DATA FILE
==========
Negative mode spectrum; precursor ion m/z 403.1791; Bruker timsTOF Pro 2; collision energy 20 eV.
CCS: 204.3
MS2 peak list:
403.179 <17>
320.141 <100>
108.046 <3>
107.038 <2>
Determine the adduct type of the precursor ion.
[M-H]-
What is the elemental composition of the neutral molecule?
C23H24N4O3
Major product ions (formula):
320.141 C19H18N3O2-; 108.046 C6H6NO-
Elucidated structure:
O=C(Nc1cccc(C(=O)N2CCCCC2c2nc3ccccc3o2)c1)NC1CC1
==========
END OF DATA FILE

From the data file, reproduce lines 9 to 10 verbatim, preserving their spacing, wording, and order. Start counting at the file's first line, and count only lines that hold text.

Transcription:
[M-H]-
What is the elemental composition of the neutral molecule?